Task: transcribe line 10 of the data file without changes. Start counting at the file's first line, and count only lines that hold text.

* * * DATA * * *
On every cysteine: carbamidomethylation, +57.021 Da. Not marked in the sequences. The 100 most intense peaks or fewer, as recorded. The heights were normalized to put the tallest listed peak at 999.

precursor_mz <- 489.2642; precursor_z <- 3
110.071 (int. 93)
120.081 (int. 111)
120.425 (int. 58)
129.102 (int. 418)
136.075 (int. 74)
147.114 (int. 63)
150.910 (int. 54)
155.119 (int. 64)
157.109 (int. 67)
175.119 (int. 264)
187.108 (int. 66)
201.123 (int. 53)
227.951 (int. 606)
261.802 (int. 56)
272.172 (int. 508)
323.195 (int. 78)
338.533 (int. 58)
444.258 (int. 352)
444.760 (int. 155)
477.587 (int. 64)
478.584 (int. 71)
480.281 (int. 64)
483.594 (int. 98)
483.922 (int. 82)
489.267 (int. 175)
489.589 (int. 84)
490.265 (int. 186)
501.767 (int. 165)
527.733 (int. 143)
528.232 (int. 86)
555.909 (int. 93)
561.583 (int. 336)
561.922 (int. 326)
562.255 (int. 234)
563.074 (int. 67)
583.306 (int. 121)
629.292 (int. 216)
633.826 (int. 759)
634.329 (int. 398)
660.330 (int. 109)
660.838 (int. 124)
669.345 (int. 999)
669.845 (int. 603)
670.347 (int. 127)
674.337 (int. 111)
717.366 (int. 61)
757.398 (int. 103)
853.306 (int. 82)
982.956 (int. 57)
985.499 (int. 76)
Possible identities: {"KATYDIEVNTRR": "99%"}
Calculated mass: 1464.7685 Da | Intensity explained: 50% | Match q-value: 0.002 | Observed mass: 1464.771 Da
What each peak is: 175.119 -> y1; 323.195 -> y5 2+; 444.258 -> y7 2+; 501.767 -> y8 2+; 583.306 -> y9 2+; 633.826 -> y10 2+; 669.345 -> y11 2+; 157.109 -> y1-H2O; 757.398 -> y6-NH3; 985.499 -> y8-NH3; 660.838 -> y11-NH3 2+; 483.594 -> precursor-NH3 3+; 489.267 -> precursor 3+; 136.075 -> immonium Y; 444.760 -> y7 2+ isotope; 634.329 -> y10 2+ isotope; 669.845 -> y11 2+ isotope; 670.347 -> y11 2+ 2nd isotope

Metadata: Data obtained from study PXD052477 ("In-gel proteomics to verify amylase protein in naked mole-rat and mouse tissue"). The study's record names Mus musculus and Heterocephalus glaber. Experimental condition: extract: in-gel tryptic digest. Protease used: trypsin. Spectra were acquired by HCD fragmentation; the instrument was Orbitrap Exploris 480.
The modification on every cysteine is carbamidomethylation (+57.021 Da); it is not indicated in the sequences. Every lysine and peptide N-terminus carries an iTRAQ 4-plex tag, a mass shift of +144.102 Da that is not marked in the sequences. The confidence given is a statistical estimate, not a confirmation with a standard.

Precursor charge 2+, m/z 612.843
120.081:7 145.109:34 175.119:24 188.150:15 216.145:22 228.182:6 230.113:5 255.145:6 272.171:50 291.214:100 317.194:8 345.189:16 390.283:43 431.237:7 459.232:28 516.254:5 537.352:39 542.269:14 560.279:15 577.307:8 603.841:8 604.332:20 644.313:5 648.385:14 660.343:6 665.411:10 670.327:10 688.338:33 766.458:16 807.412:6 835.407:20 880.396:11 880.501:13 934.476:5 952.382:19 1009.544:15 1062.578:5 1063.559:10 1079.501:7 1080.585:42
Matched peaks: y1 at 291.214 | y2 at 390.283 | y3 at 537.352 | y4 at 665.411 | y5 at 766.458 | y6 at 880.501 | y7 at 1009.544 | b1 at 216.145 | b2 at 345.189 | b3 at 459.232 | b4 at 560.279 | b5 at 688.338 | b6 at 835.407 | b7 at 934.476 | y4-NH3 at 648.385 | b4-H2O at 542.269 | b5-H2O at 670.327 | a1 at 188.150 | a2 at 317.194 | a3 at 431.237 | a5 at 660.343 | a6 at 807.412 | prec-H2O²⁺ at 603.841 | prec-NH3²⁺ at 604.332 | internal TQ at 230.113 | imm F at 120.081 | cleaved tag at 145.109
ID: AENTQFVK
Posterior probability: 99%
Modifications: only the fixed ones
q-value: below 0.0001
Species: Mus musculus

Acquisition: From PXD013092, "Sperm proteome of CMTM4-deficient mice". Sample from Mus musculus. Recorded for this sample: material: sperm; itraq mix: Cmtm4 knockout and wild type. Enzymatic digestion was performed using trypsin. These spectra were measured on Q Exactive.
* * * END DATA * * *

155.119 (int. 64)